on Route 44 as well as (heavenly smelling) boutique shops like the Thornhill Flower and Garden Shop
. And don’t rule out quick stop country charm; Weatogue Farm
(at 78 Weatogue Road) has a self-serve stand that offers flowers, produce and seasonal goodies from May to November. They also have adorable critters roaming around who don’t mind being photographed we’re told.
6. Hitting the trails:
For all of its refined New England charm, with a dash of Nantucket thrown in for good measure (and a prep school), Salisbury has a hard core hiking community blessed with some beautiful vistas and diverse trails. The Undermountain Trail
is the main artery through which most hikers pass to reach the summit of Bear Mountain
, the cool slick of Sage’s Ravine or to connect to the Appalachian Trail. If you prefer not to hike solo, Peter Becks
Village Store on Main Street coordinates a weekly hiking expedition for interested trekkers who want to see a bird’s-eye view of the village.
7. Scoville Memorial Library:
To say that the exterior of the Scoville Library is dour is both generous and an understatement. The Gilded Age monolith (that has since been added to) is constructed from native granite and comes complete with a tower clock which faithfully marks the quarter hours. The interior of the library is a gorgeous monument to the era, complete with vaulted ceilings, arched windows and secret stairwells. The library also boasts a healthy events calendar for patrons of all ages and has 30,000 items within its holdings, not to mention a 15th-century stone carving, sent from England’s Salisbury Cathedral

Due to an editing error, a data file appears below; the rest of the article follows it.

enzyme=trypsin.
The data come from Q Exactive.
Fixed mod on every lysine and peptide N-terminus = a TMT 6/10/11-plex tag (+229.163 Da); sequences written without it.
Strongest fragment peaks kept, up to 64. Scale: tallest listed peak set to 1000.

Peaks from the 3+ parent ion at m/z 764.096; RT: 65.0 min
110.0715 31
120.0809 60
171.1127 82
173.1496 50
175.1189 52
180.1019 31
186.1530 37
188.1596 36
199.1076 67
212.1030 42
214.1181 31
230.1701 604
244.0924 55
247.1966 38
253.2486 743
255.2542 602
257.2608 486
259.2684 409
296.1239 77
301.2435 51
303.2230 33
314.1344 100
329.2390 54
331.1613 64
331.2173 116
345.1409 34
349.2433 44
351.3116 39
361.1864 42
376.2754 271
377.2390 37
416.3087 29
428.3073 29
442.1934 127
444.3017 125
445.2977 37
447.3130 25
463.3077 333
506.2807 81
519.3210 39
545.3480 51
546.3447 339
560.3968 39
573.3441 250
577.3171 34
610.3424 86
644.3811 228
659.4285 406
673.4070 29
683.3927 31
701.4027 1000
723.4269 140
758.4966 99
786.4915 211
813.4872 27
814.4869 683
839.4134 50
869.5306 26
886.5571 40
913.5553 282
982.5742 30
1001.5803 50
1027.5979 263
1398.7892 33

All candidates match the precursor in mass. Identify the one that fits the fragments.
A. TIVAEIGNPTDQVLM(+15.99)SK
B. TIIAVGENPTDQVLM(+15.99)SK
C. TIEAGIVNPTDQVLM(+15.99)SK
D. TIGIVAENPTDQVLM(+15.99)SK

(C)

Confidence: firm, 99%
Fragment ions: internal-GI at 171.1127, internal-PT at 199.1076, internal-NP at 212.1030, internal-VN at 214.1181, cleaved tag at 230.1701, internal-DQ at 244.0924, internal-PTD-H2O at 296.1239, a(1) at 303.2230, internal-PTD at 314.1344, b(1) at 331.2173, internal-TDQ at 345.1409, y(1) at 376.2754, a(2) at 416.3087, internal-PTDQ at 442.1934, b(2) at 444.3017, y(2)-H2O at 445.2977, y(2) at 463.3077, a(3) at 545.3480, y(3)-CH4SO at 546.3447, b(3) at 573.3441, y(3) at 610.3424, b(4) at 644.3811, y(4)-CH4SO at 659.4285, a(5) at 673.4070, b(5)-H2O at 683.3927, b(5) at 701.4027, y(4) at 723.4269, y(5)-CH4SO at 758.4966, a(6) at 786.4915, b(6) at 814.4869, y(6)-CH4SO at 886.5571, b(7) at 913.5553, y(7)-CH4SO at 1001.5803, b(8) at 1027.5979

that sits over the fireplace at the far end of the reading room.
8. Getting baked:
The whole main street smells. It’s a familiar smell and at the source is freshly baked bread. And cupcakes. And coffee. It hardly seems fair that even on a rainy, wind-driven day the pied carb piper of Salisbury is calling and you must follow him into Salisbury Breads
, where fresh-baked baguettes, croissants and sticky buns await. Of course, the moment you step out of the bread store teaming with guilt, they will just be putting the final dollop of chocolate frosting on a sheet of cupcakes at Sweet William’s Bakery
right next door. Resistance is futile. And the espresso is nice and hot.
9. The jumps:
It’s almost too painful to mention this, but it must be done: the ski jumps
. Every year, Salisbury goes out of its way (thanks to the town’s winter sports association) to make the February ski jump championships an extravaganza of winter fun. Of course, the main attraction is watching the athletes whiz down the tower, but ice sculptures, chili contests and a magical winter ball don’t hurt either.
10. Homes, sweet homes:
“God, I’d love to have a house here." This is not an uncommon whisper on a drive through town. Just on Main Street alone, several architectural styles – Federal, Gilded Age, Arts and Crafts, Victorian, Farmhouse – coexist graciously side by side as if they were meant to be together. The Town Hall hardly has the economic austerity of small town New England, yet there it sits, just down the street from the Ragamont House
, an old Grecian revival set back from the street and bursting with antique charm. Further up the road sits a 1920s “villa" that could’ve very well been occupied by Gatsby himself. But if you don’t believe me, ol’ sport, take a house tour
, and see for yourself.